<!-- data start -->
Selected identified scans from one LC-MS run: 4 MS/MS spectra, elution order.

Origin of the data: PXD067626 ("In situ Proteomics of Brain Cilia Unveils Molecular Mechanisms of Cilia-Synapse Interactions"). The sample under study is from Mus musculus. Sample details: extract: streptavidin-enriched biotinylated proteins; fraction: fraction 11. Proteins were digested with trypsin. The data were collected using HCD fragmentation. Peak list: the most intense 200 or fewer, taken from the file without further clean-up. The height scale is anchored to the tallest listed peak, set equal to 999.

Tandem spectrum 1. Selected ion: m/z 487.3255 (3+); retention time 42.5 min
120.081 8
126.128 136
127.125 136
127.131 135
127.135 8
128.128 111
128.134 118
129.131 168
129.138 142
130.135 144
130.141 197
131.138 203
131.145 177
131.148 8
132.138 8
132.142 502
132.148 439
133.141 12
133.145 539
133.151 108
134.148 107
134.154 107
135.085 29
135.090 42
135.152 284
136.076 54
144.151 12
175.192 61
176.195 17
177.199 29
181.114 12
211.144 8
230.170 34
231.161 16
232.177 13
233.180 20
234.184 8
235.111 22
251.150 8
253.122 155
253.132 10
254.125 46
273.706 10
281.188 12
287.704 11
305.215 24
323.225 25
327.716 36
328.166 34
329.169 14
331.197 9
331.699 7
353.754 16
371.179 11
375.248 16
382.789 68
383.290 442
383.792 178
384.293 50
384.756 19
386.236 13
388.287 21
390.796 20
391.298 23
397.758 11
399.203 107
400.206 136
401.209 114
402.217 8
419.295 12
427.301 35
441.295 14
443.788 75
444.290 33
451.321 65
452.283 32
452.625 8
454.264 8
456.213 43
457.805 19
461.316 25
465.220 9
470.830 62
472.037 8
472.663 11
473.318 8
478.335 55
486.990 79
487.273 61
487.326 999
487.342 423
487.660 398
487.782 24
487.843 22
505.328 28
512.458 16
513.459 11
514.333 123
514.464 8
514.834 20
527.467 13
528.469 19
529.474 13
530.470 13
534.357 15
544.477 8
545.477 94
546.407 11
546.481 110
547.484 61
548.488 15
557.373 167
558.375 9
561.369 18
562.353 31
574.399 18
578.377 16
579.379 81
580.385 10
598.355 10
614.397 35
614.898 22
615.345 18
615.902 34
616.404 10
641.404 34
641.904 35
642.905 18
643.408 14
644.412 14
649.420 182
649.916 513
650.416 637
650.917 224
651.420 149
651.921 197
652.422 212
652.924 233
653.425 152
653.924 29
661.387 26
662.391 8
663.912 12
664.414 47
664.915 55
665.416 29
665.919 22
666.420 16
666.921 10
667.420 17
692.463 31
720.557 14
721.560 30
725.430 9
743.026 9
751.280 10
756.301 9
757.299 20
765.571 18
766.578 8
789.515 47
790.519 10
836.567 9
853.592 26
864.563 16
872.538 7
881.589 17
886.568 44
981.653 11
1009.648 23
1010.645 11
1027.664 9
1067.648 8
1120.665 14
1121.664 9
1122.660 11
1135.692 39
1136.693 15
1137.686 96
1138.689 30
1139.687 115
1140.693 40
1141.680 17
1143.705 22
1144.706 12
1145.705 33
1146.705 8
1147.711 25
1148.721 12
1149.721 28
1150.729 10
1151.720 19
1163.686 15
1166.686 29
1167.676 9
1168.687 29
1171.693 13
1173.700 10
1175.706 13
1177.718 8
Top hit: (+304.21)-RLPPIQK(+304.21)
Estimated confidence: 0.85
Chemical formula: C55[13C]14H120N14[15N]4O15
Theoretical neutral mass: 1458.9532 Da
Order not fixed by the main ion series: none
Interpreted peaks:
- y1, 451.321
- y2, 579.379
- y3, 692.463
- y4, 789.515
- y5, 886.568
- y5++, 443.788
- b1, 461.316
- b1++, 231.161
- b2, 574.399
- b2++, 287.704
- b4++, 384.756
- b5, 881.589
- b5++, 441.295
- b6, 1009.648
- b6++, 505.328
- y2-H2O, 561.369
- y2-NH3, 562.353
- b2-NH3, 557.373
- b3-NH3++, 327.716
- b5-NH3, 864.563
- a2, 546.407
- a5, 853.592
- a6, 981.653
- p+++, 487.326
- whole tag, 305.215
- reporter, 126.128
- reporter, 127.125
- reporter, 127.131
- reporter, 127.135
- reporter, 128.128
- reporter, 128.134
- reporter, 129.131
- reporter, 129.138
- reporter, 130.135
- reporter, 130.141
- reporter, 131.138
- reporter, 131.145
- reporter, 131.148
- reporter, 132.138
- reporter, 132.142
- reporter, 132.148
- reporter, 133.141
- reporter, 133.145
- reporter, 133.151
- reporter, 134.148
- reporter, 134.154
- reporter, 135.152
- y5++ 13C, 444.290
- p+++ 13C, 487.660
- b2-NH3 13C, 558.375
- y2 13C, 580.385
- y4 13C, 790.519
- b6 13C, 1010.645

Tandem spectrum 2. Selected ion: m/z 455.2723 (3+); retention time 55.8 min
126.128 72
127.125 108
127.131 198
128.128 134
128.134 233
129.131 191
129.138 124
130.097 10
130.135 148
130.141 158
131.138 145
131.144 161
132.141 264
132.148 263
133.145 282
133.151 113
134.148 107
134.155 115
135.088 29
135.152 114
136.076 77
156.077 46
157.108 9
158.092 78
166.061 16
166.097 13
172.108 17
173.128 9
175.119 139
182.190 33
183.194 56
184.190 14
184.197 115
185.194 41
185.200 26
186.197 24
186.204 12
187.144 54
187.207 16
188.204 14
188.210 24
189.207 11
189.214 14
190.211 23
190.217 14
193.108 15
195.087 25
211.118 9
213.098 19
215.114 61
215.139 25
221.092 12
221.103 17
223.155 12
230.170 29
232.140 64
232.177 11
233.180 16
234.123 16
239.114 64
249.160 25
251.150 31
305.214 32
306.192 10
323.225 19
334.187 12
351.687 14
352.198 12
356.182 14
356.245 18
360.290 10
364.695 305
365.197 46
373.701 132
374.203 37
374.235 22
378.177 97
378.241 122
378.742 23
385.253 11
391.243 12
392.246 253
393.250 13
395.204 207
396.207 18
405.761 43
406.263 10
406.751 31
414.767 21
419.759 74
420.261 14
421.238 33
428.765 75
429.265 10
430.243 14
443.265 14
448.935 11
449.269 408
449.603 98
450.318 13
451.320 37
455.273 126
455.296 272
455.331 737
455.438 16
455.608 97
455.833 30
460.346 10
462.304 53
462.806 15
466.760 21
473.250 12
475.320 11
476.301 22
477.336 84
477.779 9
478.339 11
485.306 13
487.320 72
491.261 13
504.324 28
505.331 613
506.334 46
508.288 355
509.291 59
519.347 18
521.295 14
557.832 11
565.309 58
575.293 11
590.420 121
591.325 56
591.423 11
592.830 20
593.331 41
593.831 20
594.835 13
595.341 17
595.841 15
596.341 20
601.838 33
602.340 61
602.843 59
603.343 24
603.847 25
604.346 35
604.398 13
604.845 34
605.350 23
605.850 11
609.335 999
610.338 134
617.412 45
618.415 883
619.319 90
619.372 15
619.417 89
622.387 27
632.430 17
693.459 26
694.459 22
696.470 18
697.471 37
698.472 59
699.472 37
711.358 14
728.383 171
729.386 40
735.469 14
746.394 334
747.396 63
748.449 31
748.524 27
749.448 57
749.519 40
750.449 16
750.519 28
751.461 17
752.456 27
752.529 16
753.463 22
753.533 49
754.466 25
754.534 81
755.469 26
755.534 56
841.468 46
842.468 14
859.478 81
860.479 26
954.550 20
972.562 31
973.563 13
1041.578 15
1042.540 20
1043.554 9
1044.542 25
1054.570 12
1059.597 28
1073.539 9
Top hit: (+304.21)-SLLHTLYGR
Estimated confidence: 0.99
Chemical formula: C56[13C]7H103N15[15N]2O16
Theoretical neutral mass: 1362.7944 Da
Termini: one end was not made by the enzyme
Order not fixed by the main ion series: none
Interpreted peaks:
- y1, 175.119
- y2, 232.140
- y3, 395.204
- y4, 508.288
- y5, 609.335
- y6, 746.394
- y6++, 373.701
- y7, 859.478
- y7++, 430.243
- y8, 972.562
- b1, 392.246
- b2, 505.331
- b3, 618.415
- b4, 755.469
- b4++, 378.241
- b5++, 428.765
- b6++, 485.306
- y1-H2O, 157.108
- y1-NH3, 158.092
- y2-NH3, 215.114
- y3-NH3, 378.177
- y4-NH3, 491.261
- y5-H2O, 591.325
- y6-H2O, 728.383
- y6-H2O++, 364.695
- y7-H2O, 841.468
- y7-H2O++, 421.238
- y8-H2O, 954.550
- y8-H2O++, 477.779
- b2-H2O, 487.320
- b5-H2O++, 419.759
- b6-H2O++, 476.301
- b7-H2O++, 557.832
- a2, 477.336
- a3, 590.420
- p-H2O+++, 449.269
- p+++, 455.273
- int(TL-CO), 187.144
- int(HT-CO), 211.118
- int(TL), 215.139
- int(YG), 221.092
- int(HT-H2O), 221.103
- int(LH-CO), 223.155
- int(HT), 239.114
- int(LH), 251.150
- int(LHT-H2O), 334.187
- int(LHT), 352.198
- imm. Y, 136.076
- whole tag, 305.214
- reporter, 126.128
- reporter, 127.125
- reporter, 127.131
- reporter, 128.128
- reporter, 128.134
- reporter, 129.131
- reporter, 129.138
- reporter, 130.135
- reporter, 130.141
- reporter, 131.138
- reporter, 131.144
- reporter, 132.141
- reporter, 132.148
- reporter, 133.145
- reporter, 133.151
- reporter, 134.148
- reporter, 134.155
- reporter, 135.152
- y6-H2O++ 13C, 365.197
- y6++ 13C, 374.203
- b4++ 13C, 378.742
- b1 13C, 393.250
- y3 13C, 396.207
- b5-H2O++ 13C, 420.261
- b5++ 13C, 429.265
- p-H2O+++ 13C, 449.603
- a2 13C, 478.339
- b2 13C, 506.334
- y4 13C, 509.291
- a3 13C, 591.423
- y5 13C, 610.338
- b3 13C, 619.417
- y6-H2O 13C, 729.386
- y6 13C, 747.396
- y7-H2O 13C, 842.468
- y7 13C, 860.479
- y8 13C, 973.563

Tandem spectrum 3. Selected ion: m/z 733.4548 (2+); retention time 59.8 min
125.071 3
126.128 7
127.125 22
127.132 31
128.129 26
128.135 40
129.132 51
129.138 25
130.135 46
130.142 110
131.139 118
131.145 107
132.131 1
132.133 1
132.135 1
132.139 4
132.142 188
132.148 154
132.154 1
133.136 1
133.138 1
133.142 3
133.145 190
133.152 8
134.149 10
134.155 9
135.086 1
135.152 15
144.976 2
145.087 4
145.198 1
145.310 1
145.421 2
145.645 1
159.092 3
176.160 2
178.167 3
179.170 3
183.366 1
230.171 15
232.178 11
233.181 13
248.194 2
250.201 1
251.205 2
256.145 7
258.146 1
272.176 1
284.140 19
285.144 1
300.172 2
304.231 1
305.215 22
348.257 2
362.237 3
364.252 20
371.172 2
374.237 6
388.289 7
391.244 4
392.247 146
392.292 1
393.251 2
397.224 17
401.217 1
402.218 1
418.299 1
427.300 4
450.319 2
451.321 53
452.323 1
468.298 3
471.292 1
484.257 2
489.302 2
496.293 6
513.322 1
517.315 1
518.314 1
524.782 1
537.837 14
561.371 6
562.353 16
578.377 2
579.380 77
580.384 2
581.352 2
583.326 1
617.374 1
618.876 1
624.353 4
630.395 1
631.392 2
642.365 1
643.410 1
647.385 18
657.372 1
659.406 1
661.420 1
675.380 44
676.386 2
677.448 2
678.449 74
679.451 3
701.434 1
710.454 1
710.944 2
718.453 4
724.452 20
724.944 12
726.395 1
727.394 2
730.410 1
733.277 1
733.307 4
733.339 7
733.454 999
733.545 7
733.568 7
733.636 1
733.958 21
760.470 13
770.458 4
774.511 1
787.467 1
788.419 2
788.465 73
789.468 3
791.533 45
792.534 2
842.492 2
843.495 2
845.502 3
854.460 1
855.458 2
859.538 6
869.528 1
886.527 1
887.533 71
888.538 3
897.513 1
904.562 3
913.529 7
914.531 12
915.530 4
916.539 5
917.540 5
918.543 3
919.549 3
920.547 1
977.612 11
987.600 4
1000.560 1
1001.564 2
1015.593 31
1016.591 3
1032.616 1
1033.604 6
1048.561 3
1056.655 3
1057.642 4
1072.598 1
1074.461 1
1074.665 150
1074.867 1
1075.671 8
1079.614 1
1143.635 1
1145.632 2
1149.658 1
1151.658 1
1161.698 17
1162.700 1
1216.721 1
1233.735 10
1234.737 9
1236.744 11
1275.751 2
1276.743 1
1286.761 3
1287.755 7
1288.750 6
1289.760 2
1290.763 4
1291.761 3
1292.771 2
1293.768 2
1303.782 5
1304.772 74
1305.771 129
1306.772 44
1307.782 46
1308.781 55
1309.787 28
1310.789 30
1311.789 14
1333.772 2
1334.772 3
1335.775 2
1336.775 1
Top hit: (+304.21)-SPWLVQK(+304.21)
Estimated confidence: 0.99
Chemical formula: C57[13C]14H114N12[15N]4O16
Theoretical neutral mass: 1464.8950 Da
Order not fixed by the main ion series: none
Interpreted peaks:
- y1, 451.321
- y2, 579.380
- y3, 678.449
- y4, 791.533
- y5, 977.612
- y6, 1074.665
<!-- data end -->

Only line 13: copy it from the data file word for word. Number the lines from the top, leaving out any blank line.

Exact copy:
130.135 144